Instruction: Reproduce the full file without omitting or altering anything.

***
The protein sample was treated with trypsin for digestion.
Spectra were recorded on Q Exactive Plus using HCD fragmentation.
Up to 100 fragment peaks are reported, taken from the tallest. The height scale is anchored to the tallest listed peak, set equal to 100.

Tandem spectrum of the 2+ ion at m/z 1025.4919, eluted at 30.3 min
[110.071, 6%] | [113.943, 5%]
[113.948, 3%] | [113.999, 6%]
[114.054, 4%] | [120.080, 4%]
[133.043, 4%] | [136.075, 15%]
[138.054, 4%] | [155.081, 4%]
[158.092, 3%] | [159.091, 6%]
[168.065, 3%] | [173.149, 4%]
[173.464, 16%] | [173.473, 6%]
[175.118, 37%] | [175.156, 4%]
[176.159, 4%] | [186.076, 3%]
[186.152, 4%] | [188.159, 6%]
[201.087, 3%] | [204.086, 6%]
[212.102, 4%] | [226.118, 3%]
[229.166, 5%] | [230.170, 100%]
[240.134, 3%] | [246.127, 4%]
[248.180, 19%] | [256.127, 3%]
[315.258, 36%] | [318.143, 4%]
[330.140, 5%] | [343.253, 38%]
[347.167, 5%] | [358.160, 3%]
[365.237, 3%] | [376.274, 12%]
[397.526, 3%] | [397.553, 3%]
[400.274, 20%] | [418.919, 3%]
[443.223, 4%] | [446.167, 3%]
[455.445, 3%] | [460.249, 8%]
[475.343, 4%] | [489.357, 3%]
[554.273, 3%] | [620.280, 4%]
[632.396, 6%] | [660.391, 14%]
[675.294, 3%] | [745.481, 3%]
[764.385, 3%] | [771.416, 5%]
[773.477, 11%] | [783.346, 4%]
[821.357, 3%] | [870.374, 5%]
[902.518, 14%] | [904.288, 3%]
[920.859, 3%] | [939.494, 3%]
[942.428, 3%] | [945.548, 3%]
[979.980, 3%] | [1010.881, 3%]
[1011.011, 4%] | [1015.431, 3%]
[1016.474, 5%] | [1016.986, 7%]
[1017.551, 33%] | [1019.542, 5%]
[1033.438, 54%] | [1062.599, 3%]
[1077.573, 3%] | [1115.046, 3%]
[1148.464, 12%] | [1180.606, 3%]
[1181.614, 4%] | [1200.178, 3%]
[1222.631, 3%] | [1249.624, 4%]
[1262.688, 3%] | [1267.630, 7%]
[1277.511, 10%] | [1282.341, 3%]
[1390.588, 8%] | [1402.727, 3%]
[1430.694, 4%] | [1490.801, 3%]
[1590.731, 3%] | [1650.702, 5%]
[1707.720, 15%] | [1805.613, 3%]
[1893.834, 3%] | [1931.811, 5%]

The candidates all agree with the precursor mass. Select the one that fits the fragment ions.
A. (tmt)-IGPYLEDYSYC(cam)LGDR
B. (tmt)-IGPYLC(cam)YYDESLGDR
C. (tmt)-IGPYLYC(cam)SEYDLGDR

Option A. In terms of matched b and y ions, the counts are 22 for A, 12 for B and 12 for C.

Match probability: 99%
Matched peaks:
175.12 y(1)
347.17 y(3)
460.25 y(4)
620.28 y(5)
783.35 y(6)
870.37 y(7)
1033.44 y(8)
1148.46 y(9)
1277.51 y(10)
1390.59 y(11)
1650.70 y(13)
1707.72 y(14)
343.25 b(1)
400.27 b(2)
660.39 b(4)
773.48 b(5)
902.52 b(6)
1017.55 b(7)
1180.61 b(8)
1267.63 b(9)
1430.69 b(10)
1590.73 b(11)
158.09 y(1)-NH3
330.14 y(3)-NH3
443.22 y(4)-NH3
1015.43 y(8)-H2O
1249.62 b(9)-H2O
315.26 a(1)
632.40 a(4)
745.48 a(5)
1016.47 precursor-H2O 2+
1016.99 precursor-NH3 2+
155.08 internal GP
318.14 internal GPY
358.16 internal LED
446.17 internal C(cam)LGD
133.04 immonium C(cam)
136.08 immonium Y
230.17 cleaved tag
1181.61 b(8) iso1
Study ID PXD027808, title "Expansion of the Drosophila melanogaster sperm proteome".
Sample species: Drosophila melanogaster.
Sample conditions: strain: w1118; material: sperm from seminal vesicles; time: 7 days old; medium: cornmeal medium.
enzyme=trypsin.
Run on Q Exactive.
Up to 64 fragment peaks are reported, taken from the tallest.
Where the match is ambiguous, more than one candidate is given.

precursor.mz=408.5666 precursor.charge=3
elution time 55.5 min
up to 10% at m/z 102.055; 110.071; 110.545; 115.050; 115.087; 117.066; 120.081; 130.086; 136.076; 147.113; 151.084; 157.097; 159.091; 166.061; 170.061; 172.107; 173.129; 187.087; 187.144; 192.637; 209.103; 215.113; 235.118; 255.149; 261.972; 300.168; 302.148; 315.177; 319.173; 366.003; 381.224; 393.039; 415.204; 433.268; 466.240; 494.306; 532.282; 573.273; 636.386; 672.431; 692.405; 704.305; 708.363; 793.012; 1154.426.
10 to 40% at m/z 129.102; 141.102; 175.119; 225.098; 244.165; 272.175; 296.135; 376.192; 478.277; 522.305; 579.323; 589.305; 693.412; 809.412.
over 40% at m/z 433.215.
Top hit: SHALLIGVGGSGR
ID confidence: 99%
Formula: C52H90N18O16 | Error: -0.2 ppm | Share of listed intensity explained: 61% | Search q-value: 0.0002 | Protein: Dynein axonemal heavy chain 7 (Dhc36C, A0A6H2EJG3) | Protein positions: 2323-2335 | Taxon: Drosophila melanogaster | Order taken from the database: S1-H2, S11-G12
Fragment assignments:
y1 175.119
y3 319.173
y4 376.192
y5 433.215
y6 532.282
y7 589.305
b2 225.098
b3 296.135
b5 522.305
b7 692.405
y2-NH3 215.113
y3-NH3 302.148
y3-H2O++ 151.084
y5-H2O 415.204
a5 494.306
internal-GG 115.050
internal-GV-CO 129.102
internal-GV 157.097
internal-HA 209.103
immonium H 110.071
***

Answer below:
The protein sample was treated with trypsin for digestion.
Spectra were recorded on Q Exactive Plus using HCD fragmentation.
Up to 100 fragment peaks are reported, taken from the tallest. The height scale is anchored to the tallest listed peak, set equal to 100.

Tandem spectrum of the 2+ ion at m/z 1025.4919, eluted at 30.3 min
[110.071, 6%] | [113.943, 5%]
[113.948, 3%] | [113.999, 6%]
[114.054, 4%] | [120.080, 4%]
[133.043, 4%] | [136.075, 15%]
[138.054, 4%] | [155.081, 4%]
[158.092, 3%] | [159.091, 6%]
[168.065, 3%] | [173.149, 4%]
[173.464, 16%] | [173.473, 6%]
[175.118, 37%] | [175.156, 4%]
[176.159, 4%] | [186.076, 3%]
[186.152, 4%] | [188.159, 6%]
[201.087, 3%] | [204.086, 6%]
[212.102, 4%] | [226.118, 3%]
[229.166, 5%] | [230.170, 100%]
[240.134, 3%] | [246.127, 4%]
[248.180, 19%] | [256.127, 3%]
[315.258, 36%] | [318.143, 4%]
[330.140, 5%] | [343.253, 38%]
[347.167, 5%] | [358.160, 3%]
[365.237, 3%] | [376.274, 12%]
[397.526, 3%] | [397.553, 3%]
[400.274, 20%] | [418.919, 3%]
[443.223, 4%] | [446.167, 3%]
[455.445, 3%] | [460.249, 8%]
[475.343, 4%] | [489.357, 3%]
[554.273, 3%] | [620.280, 4%]
[632.396, 6%] | [660.391, 14%]
[675.294, 3%] | [745.481, 3%]
[764.385, 3%] | [771.416, 5%]
[773.477, 11%] | [783.346, 4%]
[821.357, 3%] | [870.374, 5%]
[902.518, 14%] | [904.288, 3%]
[920.859, 3%] | [939.494, 3%]
[942.428, 3%] | [945.548, 3%]
[979.980, 3%] | [1010.881, 3%]
[1011.011, 4%] | [1015.431, 3%]
[1016.474, 5%] | [1016.986, 7%]
[1017.551, 33%] | [1019.542, 5%]
[1033.438, 54%] | [1062.599, 3%]
[1077.573, 3%] | [1115.046, 3%]
[1148.464, 12%] | [1180.606, 3%]
[1181.614, 4%] | [1200.178, 3%]
[1222.631, 3%] | [1249.624, 4%]
[1262.688, 3%] | [1267.630, 7%]
[1277.511, 10%] | [1282.341, 3%]
[1390.588, 8%] | [1402.727, 3%]
[1430.694, 4%] | [1490.801, 3%]
[1590.731, 3%] | [1650.702, 5%]
[1707.720, 15%] | [1805.613, 3%]
[1893.834, 3%] | [1931.811, 5%]

The candidates all agree with the precursor mass. Select the one that fits the fragment ions.
A. (tmt)-IGPYLEDYSYC(cam)LGDR
B. (tmt)-IGPYLC(cam)YYDESLGDR
C. (tmt)-IGPYLYC(cam)SEYDLGDR

Option A. In terms of matched b and y ions, the counts are 22 for A, 12 for B and 12 for C.

Match probability: 99%
Matched peaks:
175.12 y(1)
347.17 y(3)
460.25 y(4)
620.28 y(5)
783.35 y(6)
870.37 y(7)
1033.44 y(8)
1148.46 y(9)
1277.51 y(10)
1390.59 y(11)
1650.70 y(13)
1707.72 y(14)
343.25 b(1)
400.27 b(2)
660.39 b(4)
773.48 b(5)
902.52 b(6)
1017.55 b(7)
1180.61 b(8)
1267.63 b(9)
1430.69 b(10)
1590.73 b(11)
158.09 y(1)-NH3
330.14 y(3)-NH3
443.22 y(4)-NH3
1015.43 y(8)-H2O
1249.62 b(9)-H2O
315.26 a(1)
632.40 a(4)
745.48 a(5)
1016.47 precursor-H2O 2+
1016.99 precursor-NH3 2+
155.08 internal GP
318.14 internal GPY
358.16 internal LED
446.17 internal C(cam)LGD
133.04 immonium C(cam)
136.08 immonium Y
230.17 cleaved tag
1181.61 b(8) iso1
Study ID PXD027808, title "Expansion of the Drosophila melanogaster sperm proteome".
Sample species: Drosophila melanogaster.
Sample conditions: strain: w1118; material: sperm from seminal vesicles; time: 7 days old; medium: cornmeal medium.
enzyme=trypsin.
Run on Q Exactive.
Up to 64 fragment peaks are reported, taken from the tallest.
Where the match is ambiguous, more than one candidate is given.

precursor.mz=408.5666 precursor.charge=3
elution time 55.5 min
up to 10% at m/z 102.055; 110.071; 110.545; 115.050; 115.087; 117.066; 120.081; 130.086; 136.076; 147.113; 151.084; 157.097; 159.091; 166.061; 170.061; 172.107; 173.129; 187.087; 187.144; 192.637; 209.103; 215.113; 235.118; 255.149; 261.972; 300.168; 302.148; 315.177; 319.173; 366.003; 381.224; 393.039; 415.204; 433.268; 466.240; 494.306; 532.282; 573.273; 636.386; 672.431; 692.405; 704.305; 708.363; 793.012; 1154.426.
10 to 40% at m/z 129.102; 141.102; 175.119; 225.098; 244.165; 272.175; 296.135; 376.192; 478.277; 522.305; 579.323; 589.305; 693.412; 809.412.
over 40% at m/z 433.215.
Top hit: SHALLIGVGGSGR
ID confidence: 99%
Formula: C52H90N18O16 | Error: -0.2 ppm | Share of listed intensity explained: 61% | Search q-value: 0.0002 | Protein: Dynein axonemal heavy chain 7 (Dhc36C, A0A6H2EJG3) | Protein positions: 2323-2335 | Taxon: Drosophila melanogaster | Order taken from the database: S1-H2, S11-G12
Fragment assignments:
y1 175.119
y3 319.173
y4 376.192
y5 433.215
y6 532.282
y7 589.305
b2 225.098
b3 296.135
b5 522.305
b7 692.405
y2-NH3 215.113
y3-NH3 302.148
y3-H2O++ 151.084
y5-H2O 415.204
a5 494.306
internal-GG 115.050
internal-GV-CO 129.102
internal-GV 157.097
internal-HA 209.103
immonium H 110.071